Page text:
In example 1, CPU first needs to access the pointer itself, then the actual object.
- Pointer is on the stack which gives it a good chance it is already in data cache due good locality with other variables on the stack. It might even be in register.
- It is unusual for the object to be on the same stack frame as pointer - it is either on the heap (on "random" location) or on a shallower stack frame, and there is a possibility it is no longer in d-cache so you are more likely to pay memory latency penalty.
In example 2, CPU can access the object directly, which is on the stack so it has a good chance it is already cached due good locality with to other variables on the stack.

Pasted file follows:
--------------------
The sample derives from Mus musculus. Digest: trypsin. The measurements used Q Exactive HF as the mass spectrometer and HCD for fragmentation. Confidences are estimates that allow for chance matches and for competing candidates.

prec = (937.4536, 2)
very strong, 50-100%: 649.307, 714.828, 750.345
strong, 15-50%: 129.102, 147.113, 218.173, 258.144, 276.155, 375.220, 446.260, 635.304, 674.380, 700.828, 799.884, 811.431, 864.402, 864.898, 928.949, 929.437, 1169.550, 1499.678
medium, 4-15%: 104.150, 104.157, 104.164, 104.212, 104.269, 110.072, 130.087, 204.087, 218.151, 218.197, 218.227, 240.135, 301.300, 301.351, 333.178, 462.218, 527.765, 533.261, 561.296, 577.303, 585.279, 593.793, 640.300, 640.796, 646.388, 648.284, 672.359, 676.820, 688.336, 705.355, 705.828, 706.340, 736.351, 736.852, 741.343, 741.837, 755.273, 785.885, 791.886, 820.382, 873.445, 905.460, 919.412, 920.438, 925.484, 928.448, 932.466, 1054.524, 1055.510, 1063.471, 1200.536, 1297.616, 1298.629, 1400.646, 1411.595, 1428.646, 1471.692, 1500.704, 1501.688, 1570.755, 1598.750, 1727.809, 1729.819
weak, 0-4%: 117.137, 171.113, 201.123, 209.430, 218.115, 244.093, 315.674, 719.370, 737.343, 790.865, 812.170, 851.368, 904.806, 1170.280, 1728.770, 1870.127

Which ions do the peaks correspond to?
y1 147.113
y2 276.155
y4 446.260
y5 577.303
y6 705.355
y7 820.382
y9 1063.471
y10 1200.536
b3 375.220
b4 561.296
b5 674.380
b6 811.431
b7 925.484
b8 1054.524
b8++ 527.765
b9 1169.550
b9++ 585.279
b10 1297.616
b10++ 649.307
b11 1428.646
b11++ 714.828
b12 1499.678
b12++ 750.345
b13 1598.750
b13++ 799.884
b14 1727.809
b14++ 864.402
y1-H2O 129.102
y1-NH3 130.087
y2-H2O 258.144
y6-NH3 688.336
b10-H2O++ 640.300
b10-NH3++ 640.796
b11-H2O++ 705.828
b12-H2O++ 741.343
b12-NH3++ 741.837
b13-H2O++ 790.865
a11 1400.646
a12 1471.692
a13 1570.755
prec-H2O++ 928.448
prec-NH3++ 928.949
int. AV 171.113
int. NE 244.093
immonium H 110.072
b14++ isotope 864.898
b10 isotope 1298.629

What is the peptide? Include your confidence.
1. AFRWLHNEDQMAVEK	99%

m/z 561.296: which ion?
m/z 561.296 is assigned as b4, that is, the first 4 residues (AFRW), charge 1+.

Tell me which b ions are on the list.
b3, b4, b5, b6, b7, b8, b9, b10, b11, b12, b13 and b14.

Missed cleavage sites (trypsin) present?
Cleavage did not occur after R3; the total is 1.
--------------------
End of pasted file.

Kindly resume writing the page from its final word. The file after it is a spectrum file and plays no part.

All the memory locations accessed will end-up in d-cache until replaced by more recently accessed locations. How exactly is d-cache maintained and synchronized between different cores in multi-core CPU is implementation detail of a particular CPU and involves "cache lines" (typically 64-bit blocks that are "units" of caching) and various cache coherence protocols.
That being said, you should be aware of a serious degradation of performance in multi-threaded environment that may be consequence of these implementation details, called false sharing.
Generally speaking, chasing pointers is slower than just accessing memory linearly, because it has worse locality (so caches are less effective) and worse predictability (so CPU cannot utilize prefetching effectively).